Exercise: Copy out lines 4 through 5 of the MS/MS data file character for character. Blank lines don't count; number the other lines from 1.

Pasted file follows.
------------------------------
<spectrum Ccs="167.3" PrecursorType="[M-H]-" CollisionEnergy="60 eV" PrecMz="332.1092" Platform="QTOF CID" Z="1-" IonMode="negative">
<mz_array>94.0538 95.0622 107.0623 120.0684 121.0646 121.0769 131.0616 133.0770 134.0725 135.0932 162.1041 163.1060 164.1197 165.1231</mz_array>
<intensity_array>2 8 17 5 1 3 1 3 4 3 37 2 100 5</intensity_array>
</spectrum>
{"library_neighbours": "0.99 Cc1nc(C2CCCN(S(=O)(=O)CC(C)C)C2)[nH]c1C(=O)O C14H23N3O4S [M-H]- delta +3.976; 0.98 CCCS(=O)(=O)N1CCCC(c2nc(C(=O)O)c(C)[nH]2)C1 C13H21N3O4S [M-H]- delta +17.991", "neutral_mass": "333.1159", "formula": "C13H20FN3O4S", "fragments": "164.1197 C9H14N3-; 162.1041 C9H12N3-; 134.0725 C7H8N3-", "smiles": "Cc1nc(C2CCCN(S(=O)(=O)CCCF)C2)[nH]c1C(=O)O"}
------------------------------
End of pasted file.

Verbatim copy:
</spectrum>
{"library_neighbours": "0.99 Cc1nc(C2CCCN(S(=O)(=O)CC(C)C)C2)[nH]c1C(=O)O C14H23N3O4S [M-H]- delta +3.976; 0.98 CCCS(=O)(=O)N1CCCC(c2nc(C(=O)O)c(C)[nH]2)C1 C13H21N3O4S [M-H]- delta +17.991", "neutral_mass": "333.1159", "formula": "C13H20FN3O4S", "fragments": "164.1197 C9H14N3-; 162.1041 C9H12N3-; 134.0725 C7H8N3-", "smiles": "Cc1nc(C2CCCN(S(=O)(=O)CCCF)C2)[nH]c1C(=O)O"}